The major problem is that these particular breast cancer entities are treated with the same severity as breast cancer.

In November 2016, a study carried out by University of Toronto reported  the following results:

– Their treatment makes no difference in women’s survival.
– Women with CIS are heavily treated (sometimes by bilateral mastectomy) and have the same likelihood of dying from breast cancer as women in the general population.
– Treating CIS does not decrease their recurrence.
– Preventing recurrence by radiation therapy or mastectomy would also not reduce the risk of mortality from breast cancer.

Similarly, our study of mastectomies in France showed a steady increase in surgical procedures, our first hypothesis being the overtreatment of lesions that are not invasive cancers, but so-called pre-cancerous lesions and CIS [3] [4].

The long-term consequences of overtreatment can be life-threatening. For example, radiation therapy on these lesions appears to be unable to reduce the risk of death from breast cancer, but is associated with a dose-dependent increase (10-100% over 20 years) in the rate of major coronary events. [5]

In several countries, clinical trials are being conducted to test a simple active surveillance, especially for low-grade CIS, rather than aggressive treatment:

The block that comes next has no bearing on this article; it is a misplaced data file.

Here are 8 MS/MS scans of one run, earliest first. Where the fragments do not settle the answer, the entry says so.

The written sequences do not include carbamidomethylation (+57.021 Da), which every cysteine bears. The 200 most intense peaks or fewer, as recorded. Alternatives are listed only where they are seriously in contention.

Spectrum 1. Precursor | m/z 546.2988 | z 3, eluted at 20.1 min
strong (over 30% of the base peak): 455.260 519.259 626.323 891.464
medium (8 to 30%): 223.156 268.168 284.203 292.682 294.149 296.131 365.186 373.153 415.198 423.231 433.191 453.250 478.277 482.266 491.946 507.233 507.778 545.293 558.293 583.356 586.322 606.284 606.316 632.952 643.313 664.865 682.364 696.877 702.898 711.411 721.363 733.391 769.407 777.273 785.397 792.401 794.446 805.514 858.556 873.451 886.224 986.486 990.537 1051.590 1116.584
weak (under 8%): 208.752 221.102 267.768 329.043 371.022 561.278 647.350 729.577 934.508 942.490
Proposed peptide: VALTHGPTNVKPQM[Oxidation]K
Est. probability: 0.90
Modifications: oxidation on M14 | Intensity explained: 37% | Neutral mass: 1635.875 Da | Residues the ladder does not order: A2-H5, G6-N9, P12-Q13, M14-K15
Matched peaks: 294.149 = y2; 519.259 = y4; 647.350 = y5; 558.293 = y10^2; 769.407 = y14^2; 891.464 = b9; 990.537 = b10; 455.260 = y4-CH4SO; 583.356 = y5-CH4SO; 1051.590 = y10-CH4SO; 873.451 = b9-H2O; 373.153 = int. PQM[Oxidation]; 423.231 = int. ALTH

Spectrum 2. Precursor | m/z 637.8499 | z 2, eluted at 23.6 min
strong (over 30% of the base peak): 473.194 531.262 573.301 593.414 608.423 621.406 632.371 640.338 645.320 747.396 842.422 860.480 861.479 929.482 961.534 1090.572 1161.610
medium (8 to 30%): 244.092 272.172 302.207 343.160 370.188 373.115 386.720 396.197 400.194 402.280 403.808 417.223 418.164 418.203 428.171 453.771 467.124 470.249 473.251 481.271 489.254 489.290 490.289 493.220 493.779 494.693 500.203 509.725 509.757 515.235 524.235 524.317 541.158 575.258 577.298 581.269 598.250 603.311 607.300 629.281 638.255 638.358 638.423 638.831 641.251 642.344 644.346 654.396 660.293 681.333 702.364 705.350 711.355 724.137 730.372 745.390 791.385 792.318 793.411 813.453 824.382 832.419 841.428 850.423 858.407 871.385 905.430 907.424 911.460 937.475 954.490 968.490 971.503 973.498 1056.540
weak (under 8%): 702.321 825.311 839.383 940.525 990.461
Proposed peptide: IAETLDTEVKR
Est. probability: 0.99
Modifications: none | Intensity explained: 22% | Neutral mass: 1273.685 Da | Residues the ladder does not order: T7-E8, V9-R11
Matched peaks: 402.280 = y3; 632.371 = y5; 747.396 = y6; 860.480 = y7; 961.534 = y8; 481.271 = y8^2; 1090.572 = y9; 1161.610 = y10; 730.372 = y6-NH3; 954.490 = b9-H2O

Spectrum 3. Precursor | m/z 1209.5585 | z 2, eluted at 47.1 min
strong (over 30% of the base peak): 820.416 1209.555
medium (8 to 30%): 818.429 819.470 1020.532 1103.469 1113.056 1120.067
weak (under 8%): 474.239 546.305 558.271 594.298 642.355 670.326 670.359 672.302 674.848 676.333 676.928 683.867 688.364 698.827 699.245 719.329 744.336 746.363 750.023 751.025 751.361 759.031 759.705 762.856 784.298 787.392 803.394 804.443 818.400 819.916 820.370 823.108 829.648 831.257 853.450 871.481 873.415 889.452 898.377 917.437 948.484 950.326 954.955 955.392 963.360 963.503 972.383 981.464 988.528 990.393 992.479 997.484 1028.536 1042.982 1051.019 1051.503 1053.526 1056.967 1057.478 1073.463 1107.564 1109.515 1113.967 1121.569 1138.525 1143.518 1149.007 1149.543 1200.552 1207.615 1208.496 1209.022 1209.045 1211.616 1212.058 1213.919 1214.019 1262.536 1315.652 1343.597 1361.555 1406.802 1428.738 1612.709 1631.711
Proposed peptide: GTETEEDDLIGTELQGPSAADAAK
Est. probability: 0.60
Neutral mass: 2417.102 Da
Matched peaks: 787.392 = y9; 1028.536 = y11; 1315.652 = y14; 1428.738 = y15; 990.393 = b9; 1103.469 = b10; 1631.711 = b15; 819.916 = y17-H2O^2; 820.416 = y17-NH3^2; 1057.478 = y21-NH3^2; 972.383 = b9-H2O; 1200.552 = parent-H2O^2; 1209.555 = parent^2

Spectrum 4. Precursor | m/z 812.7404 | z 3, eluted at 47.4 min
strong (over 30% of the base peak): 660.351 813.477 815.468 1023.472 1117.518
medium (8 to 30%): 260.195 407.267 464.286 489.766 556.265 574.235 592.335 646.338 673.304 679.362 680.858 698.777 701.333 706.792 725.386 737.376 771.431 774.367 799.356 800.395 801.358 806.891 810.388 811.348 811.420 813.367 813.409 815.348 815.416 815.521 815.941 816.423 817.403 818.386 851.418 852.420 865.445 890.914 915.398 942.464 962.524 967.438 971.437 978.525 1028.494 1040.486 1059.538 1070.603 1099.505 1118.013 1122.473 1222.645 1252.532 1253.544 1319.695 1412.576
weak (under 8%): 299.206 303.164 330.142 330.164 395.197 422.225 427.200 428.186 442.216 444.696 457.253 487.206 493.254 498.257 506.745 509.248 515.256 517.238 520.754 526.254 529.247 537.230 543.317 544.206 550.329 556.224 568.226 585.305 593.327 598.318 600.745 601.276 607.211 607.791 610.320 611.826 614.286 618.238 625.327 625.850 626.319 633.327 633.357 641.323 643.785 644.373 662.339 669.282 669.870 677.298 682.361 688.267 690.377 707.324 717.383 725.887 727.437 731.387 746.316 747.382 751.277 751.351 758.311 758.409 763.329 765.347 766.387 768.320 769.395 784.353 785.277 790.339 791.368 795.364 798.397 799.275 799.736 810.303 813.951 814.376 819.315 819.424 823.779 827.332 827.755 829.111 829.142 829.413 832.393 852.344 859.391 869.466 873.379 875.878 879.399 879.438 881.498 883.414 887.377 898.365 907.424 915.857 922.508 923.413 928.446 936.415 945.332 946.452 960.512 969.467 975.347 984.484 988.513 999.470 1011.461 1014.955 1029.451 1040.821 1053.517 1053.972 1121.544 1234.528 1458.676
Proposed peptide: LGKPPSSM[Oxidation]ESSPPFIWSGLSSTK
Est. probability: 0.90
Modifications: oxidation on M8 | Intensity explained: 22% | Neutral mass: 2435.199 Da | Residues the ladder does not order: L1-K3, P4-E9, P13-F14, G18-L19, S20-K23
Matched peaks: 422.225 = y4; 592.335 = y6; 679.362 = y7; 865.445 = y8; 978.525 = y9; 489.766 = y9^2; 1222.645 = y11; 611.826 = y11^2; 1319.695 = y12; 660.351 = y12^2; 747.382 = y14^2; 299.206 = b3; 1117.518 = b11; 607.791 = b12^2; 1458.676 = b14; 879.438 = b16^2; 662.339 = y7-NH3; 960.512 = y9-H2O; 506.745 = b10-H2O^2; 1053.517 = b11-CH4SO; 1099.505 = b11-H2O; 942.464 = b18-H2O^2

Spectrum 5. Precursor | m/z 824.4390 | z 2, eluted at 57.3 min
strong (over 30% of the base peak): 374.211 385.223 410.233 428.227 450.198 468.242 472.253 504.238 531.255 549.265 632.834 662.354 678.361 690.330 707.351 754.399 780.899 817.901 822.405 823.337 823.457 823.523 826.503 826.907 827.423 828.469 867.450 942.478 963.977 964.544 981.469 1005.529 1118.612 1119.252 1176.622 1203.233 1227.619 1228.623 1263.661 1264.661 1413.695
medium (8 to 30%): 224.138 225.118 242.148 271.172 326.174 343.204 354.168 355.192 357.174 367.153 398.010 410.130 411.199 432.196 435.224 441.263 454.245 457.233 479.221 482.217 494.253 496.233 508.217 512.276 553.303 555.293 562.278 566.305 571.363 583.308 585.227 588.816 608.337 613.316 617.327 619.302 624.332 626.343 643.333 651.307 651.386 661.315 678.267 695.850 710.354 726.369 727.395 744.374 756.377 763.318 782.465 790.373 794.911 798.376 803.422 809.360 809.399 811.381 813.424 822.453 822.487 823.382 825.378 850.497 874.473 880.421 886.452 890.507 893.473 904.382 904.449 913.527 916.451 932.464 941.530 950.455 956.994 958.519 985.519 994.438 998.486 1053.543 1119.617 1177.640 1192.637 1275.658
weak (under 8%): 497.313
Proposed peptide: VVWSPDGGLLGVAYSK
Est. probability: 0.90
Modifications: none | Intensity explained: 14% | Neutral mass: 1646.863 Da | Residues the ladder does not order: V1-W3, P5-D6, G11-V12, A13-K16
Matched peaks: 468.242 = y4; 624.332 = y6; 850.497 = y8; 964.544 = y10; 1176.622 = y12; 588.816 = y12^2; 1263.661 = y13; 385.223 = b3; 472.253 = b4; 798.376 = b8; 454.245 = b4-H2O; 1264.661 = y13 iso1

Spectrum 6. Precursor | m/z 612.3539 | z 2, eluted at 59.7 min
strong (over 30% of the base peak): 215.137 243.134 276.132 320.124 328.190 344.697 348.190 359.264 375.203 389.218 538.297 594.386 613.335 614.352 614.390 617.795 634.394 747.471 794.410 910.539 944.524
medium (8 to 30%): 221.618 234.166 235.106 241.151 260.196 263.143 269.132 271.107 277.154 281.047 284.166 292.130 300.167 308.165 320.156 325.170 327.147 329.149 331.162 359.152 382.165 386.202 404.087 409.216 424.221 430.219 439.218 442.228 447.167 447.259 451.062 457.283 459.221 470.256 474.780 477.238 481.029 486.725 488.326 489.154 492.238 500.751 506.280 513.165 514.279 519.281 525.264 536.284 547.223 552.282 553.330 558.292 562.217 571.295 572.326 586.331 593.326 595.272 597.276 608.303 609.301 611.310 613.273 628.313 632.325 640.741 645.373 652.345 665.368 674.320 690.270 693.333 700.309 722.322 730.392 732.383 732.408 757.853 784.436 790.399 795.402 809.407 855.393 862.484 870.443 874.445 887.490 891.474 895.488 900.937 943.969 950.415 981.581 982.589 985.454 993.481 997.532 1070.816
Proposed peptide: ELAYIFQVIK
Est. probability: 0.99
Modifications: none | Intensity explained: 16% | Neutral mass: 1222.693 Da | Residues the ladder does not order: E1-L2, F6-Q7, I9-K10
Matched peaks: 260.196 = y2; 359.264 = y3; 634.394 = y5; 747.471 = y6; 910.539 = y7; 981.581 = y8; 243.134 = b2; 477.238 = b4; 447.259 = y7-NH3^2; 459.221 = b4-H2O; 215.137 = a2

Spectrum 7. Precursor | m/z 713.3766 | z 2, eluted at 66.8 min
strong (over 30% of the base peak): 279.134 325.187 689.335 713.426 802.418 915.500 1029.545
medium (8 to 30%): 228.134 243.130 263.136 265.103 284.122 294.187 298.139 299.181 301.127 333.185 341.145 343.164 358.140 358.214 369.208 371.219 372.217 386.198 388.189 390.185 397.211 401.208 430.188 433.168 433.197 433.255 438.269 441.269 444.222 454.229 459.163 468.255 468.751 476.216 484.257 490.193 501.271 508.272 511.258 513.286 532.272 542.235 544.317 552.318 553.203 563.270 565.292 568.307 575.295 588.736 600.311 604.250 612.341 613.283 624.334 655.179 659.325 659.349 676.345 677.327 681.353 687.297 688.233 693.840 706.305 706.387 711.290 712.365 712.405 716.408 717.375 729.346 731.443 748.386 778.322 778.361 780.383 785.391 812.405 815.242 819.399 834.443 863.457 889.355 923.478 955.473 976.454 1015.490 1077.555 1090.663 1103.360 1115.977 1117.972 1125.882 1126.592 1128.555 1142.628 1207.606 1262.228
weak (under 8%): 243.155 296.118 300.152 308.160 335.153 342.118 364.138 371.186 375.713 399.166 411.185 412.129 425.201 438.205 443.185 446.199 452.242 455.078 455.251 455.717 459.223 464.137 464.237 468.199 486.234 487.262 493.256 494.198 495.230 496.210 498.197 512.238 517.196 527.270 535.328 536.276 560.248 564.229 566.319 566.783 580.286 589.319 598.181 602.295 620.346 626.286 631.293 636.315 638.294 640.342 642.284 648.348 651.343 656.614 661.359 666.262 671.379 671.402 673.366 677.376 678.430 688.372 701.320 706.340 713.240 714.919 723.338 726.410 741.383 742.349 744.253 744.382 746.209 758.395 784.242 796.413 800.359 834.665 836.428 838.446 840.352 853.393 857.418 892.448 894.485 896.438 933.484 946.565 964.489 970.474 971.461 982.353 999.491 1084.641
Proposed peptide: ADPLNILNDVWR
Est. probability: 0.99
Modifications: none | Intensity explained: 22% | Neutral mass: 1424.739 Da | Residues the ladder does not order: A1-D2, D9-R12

For Philippe Autier [6], from the International Prevention Research Institute (IPRI), the problem is undoubtedly inherent to routine mammography, in particular digital mammography, which is too efficient for the detection of small calcifications; these are the most frequent radiological sign of these forms, and mammogaphy has an excellent sensitivity for the detection of these microcalcifications.

You will find in our media library several clinical cases of carcinomas in situ, abusively called carcinomas.

Conclusion of authors of Australian meta-analysis

The increase in cancer detection after the switch to digital mammography did not result in a reduction in interval cancer rates. Recall rates were increased.

These results suggest that the transition from film to digital mammography, primarily motivated by reasons of better technological performance, did not result in health benefits for screened women.

This analysis reinforces the need to carefully evaluate the effects of future technological changes, such as tomosynthesis [1] [2], to ensure that the new technologies lead to better health outcomes, beyond the gains in technical performance alone.

[1] Read :[2] Read also  :